Managing Interstate Employees in California

October 8, 2020 - minute read

California may have some of the most thorough and advanced laws for protecting workers in the United States, but that doesn’t mean they’re easy to comply with. In fact, managing inconsistent compliance standards with the applicability of certain wage and hour laws is a constant struggle for employers in and outside of the state. If you’re managing employees who cross in and out of California’s state borders, you have to exercise particular caution.

Two recent court cases, Ward v. United Airlines and Oman v. Delta Air Lines, have clarified some long-standing questions surrounding wage statement requirements for these types of employees (those moving between state borders as part of their job functions). The rulings have provided much-needed interpretation on how employers should approach their wage and hour compliance moving forward.

If you’re an hourly workforce employer, you’re likely dealing with workforce management along multiple state lines depending on your industry and the locations of your worksites. Let’s discuss the rulings of these two cases and how the latest guidelines could ease your payroll concerns.

The Original Case: Sullivan v. Oracle

In 2011, the California Supreme Court ruled in favor of three employees who did not live in California, but who worked for an employer in California—thereby being eligible for California’s overtime laws. This case, Sullivan v. Oracle, created the foundation for this year’s associated cases. The result of the lawsuit? California overtime laws apply to all employment in the state, without reference to the employer’s place of residence.

Still, this left some complicated questions on whether other wage and hour laws also apply to these employees. Fast forward to 2020—businesses still aren’t totally clear on exactly how to pay these types of ‘interstate’ employees. Luckily, Ward and Oman just provided some more insight.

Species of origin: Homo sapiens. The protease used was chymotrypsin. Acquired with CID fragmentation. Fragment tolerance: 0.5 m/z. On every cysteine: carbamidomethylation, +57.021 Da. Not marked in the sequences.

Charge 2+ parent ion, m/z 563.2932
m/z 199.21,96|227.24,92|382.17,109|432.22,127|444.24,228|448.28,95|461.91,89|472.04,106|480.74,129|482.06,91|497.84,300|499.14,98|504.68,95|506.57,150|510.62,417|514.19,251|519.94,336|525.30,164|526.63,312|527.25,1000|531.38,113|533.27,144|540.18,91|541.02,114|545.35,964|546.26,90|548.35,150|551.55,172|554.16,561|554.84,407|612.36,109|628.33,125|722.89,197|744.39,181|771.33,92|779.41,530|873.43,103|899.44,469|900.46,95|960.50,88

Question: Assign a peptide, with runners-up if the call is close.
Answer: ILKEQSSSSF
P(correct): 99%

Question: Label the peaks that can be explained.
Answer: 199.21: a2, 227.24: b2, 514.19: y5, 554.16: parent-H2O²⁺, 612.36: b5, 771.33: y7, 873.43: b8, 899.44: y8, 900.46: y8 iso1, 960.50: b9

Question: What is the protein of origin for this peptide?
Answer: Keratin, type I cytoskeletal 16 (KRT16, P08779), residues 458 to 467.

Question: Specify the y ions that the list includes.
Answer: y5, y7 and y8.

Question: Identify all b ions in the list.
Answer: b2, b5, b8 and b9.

Base of Operations Matters for Interstate Employees

In Ward v. United Airlines, the California Supreme Court addressed whether California Labor Code section 226 (concerning wage statements information requirements) applies to pilots and flight attendants. Since these employees perform work in airspace, an area outside of California’s jurisdiction, employers were unclear on how this affects regulations. The court’s answer: it depends on whether your employee’s primary place of work is in California.

If your employee's principal place of work is in California, then Section 226 applies and you will be expected to issue compliant wage statements. The Court maintained its position that your employees can establish California as their primary state of operation by showing either:

  • That they work a majority of their time within California; or
  • That they have a primary base of operations in California and perform at least some of their work in the state.

To be clear: for pilots and flight attendants who have a home-base airport, the principal place of work is in California if that airport is in California.

Clarifying Pay Compliance for Interstate Employees

In Oman v. Delta Air Lines, the debate around Labor Code sections 226 and 204 (governing pay) surfaced when two flight attendants were found to be victims of a pay scheme failing to pay them correctly for all their hours. The Court ultimately decided that being a nonresident business impacted the use of the previously established Ward test for applicability.

They determined that if employees are based in California for work in any capacity, it is sufficient to trigger the requirements of section 226, regardless of where the employer resides. This case iterates the need to be vigilant of compensation pitfalls! For example, failing to pay employees during every function of their active work (ex. paying flight attendants for the time they spend on the ground, as well as flying in the air).

What does this mean for your business? You need to analyze employees' time on a pay-period basis when calculating multi-state payroll. If an employee spends the majority of a pay period working in California, Section 226 applies to all work performed during that pay period, including work outside of the state.

Looking for Help with California Compliance?

Again, the state of California has stated that these tests do not perfectly resolve all cases– so consider defining your organization’s bases for each of your employees and weighing section 226 factors when calculating your company’s subsequent wage statements.

EPAY Systems offers an advanced workforce management solution that makes it easy to track hourly, distributed employees as they move between multiple state borders—as well as calculate pay around tricky California compliance elements like overtime and meal breaks with ease.

We offer industry-leading compliance safeguards designed specifically to help employers with an hourly, distributed workforce achieve labor compliance on the federal, state and local levels. Register for a live demo of our solution today! 

Filed Under: Compliance HR News California